On January 27, 1987, an Application for Determination of Heirship was filed in the case of Estate of Hardy Austin, in Probate Court No. 4, Harris County, Texas. Marjorie hired successively two attorneys to pursue her rights in the matter. Petitioner subsequently wrote to Mr. Lee, whom petitioner had previously retained for some Texas business ventures in which he had engaged. The letter, dated August 18, 1987, in pertinent part, says:
It was a pleasure speaking with you again, and I appreciate your efforts in this matter.
Please note that our home address has changed * * * since the filing and should be corrected.
I have enclosed an information sheet along with our correspondence file which will bring you up to date as to background.
We are sure no will exists, and we are also aware that during Hardy's lifetime Dorothy [Hardy Austin's widow,] allegedly altered various checks and possibly other documents. We believe the property was substantially free of debt at the time of Hardy's death.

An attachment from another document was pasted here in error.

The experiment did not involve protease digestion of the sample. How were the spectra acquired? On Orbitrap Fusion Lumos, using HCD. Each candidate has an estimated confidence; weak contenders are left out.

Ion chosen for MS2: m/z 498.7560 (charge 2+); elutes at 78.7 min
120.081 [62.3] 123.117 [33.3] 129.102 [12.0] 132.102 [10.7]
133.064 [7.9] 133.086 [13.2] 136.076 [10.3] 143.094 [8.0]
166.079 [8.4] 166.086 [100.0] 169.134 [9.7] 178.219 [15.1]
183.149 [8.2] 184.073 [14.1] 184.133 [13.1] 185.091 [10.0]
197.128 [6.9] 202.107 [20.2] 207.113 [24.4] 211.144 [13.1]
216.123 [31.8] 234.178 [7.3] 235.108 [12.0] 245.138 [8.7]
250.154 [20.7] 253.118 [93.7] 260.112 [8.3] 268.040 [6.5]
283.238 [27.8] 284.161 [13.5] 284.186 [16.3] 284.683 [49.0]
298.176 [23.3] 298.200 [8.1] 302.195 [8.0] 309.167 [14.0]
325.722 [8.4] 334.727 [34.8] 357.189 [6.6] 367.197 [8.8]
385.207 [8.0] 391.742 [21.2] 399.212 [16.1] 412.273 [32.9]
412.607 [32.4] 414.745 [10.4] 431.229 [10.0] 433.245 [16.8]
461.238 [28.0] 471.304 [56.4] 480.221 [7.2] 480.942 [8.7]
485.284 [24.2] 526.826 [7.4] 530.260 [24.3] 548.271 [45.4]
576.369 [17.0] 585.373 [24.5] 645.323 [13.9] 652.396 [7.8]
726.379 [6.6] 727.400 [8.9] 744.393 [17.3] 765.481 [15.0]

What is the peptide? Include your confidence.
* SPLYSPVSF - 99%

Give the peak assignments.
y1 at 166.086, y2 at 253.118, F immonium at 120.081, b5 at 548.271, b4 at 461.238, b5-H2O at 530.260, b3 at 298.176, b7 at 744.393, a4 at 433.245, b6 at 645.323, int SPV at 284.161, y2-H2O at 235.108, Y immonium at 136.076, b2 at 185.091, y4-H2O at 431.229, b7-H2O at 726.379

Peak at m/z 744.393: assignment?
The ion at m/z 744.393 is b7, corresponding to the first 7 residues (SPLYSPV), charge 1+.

Please note that one of the houses was omitted from the application which was filed and should be included, and there should be an accounting of rental income.
Marjorie * * * would like you to pursue this matter diligently, and we have the full support of Hardy's brother, J.D. * * *. The Lake Livingston property is of interest to us.
I have enclosed a $500 check to get started, and you can bill us as appropriate.
The check, dated August 18, 1987, has a memorandum notation that payment was for "Gini-Legal-[illegible] Prop." 3
3 "Gini" is Marjorie's nickname.
Petitioner indicated that he contacted Mr. Lee because he wanted to determine the feasibility of either listing the property or purchasing it and reselling it. Petitioner asked Mr. Lee at the time about his competence in probate practice, and Mr. Lee responded that he was "well acquainted with Texas law." However, petitioner understood Mr. Lee's practice to focus on real estate.